While you were responding to my comments, in your most inimitable style, I found the following article on why so many find it easier to believe B/S rather than the awful truth. I think you will enjoy it and it does provide additional fodder (weaponry?) to counter the seemingly hate ridden.

      http://www.independentaustralia.net/2012/environment/why-misinformation-works/

      And thank you for enquiring about my health - getting there, not easy but I have managed to survive this far despite the odds - sometimes I simply amaze myself.

      :D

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    9. Peter Ormonde

      Farmer

      In reply to Dianna Arthur

      Yep that's the ticket - a straight shootin' no frills sort of a tick, a gal whose every utterance leaves one in no doubt about where Gina's self-interest lies. Doesn't pretend to give a toss about anyone else, world peace or any of that rubbish ... Gina sees it - Gina wants it. The yawning open-cut mouth of insatiable greed.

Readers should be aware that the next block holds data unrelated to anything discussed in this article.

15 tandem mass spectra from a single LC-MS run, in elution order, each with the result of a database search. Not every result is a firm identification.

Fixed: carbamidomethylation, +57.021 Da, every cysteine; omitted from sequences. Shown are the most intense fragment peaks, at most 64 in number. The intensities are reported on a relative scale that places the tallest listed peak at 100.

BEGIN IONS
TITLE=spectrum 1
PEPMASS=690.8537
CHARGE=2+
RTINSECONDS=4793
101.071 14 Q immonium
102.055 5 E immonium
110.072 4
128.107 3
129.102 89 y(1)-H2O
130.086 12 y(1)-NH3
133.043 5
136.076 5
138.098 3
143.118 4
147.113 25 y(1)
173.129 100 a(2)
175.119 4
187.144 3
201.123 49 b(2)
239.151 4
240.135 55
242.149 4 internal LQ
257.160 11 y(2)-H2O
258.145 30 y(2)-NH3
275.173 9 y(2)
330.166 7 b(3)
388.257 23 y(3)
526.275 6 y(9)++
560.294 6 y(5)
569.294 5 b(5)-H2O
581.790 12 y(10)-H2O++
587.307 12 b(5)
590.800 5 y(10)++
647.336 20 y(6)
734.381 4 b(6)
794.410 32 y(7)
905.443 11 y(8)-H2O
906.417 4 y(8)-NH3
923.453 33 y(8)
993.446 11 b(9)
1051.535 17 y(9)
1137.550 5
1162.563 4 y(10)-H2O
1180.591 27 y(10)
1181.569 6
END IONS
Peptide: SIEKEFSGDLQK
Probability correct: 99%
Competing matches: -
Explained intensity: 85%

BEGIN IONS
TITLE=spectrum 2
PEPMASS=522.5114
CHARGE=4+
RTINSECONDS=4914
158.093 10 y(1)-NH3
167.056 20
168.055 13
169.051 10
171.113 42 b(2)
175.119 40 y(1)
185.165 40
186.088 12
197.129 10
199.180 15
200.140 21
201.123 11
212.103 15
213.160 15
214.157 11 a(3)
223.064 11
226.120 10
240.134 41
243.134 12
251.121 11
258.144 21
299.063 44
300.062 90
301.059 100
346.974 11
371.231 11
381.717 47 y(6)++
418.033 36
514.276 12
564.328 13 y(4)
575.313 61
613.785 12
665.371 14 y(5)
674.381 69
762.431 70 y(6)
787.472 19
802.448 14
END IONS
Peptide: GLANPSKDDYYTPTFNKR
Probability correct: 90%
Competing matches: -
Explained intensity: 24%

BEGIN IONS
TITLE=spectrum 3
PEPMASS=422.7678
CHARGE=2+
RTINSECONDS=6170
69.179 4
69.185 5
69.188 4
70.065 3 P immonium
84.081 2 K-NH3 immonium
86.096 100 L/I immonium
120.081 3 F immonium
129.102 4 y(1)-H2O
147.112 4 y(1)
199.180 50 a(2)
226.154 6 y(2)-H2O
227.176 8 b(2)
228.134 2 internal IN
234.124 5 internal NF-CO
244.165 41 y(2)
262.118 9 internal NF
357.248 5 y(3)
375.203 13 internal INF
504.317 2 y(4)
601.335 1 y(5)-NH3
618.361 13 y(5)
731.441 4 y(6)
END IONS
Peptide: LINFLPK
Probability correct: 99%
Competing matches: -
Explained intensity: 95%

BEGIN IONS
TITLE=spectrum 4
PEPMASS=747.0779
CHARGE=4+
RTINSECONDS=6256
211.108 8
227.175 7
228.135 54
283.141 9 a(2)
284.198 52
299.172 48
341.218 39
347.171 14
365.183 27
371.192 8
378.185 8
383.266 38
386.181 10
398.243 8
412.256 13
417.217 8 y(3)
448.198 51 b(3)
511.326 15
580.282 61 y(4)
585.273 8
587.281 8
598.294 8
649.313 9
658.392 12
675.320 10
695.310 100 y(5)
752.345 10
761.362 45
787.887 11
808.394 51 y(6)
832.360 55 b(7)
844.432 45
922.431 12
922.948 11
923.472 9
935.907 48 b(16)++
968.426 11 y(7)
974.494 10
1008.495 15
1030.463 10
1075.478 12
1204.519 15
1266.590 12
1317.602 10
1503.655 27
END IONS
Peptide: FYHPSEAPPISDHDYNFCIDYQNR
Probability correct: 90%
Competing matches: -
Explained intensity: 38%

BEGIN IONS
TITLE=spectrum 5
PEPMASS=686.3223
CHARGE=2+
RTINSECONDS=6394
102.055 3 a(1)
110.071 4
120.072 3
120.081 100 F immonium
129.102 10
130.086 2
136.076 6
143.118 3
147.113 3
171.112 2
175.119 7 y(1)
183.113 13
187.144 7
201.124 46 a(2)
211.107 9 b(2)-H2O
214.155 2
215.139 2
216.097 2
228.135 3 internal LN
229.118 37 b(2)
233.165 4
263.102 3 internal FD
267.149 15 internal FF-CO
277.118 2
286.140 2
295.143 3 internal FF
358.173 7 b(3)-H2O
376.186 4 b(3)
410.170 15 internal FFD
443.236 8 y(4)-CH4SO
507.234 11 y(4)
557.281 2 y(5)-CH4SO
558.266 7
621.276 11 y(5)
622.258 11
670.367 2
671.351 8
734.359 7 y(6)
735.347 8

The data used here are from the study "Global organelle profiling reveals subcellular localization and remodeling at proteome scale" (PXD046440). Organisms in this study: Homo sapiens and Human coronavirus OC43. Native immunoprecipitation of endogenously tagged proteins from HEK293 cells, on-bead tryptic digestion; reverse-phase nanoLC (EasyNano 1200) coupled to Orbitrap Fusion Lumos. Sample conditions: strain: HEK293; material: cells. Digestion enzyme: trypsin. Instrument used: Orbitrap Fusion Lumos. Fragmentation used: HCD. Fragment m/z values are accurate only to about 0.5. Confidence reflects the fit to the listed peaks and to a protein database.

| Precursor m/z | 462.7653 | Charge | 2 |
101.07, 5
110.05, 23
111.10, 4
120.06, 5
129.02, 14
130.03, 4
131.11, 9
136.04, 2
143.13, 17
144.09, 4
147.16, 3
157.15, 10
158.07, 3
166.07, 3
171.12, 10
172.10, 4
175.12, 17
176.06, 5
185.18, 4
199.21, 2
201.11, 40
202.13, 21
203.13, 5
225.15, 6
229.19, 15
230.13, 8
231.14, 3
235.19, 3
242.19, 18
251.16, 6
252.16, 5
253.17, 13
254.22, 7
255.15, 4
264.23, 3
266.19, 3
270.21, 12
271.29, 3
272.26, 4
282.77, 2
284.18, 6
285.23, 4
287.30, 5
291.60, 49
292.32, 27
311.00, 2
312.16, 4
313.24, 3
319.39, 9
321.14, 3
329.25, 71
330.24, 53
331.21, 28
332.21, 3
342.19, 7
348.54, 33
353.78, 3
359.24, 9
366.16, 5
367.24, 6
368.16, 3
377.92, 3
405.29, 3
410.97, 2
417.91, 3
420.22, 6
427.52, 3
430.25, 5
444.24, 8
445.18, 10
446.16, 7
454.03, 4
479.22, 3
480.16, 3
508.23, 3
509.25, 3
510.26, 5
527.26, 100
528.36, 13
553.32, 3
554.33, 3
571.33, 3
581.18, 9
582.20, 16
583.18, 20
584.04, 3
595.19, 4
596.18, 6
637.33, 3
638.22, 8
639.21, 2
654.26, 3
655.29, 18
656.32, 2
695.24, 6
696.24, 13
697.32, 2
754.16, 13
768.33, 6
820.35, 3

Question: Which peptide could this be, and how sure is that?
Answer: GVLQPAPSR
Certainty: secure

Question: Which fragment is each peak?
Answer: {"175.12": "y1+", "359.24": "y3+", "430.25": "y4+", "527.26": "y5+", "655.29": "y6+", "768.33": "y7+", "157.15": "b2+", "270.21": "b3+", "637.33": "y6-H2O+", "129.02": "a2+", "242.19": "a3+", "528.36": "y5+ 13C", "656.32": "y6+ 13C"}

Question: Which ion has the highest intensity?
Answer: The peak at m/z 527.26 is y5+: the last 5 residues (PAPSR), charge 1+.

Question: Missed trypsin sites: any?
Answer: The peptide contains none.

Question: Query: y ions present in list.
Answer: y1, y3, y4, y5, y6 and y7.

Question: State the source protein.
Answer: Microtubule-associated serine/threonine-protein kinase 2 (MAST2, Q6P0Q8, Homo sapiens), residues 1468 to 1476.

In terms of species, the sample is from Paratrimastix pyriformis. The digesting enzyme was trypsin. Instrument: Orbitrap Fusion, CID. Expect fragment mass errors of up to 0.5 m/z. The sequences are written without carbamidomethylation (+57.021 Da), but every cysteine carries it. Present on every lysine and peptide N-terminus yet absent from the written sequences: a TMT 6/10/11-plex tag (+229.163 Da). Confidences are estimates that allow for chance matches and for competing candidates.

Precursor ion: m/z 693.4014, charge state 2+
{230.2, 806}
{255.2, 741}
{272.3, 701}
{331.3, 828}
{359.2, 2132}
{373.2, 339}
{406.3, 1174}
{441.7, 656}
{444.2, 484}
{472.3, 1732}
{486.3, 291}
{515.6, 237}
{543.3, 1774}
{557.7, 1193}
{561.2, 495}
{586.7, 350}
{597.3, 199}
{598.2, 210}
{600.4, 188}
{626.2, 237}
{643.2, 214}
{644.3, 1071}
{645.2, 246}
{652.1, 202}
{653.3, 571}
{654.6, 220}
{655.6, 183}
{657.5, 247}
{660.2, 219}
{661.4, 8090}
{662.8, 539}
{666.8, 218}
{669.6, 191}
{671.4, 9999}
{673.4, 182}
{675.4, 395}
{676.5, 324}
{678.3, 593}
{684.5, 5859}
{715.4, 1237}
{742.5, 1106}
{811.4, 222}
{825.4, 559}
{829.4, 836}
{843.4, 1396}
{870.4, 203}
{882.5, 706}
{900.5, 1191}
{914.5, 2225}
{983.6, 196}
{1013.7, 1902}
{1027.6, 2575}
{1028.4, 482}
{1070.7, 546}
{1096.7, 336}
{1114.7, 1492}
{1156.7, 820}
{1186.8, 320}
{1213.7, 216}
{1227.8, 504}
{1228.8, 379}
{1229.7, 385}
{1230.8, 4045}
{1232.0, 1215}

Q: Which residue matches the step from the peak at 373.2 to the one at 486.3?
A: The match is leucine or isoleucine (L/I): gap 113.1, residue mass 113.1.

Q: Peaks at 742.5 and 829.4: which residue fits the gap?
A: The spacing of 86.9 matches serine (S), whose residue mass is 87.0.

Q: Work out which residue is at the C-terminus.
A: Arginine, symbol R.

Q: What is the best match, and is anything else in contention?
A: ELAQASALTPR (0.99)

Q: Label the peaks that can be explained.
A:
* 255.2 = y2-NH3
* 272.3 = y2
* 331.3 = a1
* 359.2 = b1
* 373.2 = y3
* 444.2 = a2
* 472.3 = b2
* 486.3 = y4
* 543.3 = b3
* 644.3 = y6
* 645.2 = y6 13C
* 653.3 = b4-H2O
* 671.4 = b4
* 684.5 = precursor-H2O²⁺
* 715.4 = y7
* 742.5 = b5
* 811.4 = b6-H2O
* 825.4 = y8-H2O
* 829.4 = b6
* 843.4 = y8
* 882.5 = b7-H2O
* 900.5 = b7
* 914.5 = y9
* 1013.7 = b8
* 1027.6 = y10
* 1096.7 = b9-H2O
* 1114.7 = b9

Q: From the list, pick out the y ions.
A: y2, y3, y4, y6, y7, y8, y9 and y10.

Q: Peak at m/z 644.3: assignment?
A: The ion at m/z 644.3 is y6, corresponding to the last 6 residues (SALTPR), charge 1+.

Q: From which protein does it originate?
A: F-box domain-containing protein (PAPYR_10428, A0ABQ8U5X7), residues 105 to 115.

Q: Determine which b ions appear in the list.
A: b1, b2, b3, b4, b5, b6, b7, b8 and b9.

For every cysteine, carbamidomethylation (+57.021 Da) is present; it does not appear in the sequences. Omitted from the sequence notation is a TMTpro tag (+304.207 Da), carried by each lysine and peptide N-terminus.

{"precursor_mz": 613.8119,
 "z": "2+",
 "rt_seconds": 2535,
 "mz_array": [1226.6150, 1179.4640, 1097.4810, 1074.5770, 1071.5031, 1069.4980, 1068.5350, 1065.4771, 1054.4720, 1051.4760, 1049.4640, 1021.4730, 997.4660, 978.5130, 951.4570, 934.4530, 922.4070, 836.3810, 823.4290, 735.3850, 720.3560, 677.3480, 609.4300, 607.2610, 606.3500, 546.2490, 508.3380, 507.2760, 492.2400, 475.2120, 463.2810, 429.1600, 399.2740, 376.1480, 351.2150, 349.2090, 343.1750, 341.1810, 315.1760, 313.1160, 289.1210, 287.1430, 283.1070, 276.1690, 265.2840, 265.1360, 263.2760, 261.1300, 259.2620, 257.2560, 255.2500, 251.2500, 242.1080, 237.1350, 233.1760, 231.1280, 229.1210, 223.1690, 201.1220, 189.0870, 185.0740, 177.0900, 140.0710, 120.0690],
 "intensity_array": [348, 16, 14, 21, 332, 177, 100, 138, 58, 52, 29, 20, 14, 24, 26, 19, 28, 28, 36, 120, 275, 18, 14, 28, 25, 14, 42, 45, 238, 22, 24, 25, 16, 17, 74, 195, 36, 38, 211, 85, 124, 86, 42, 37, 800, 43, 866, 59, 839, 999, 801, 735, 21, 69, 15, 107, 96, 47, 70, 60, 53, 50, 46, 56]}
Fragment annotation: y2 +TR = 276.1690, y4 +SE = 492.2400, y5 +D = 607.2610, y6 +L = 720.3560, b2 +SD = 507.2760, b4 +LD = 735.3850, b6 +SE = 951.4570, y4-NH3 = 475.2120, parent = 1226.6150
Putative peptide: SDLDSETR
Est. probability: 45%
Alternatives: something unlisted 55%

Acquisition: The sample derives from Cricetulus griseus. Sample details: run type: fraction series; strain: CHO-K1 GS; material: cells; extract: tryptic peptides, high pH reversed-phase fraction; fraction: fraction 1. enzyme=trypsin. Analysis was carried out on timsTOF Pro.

But I'm sure she's a really very nice in person of course.

      Imagine having all that money and doing that with it. Ugly is as ugly does I guess.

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    10. alfred venison

      records manager (public sector)

      In reply to Peter Ormonde

      dear editor
      i'm confused.
      clive palmer apparently made his zillions the usual way by himself & sometimes says things that make sense. on the other hand gina reinhart apparently inherited her zillions the usual way from her father & rarely says things that make sense.
      is this a case of counter-intuitive reverse synchronicity or just a routine inverse plain coincidence gone south?
      alfred venison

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    11. Peter Ormonde

      Farmer

      In reply to alfred venison

      Confused?? That's not the half of it Mr V

      See to a 2nd generation tick like Gina, Clive just lacks ambition - he's an under-achiever, a member of nouveau riche squandering his money on fripperies like footy teams and buying political parties which he cannot control 100%. What's the good of that?

      You don't see Gina off sponsoring the roller derby or kitting out the Kimberly Seal Clubbers do you? What's that got to do with finding stuff and digging holes?

      See it's the "sense" business…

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    12. Craig Minns

      Self-employed

      In reply to Dianna Arthur

      "so many find it easier to believe B/S rather than the awful truth"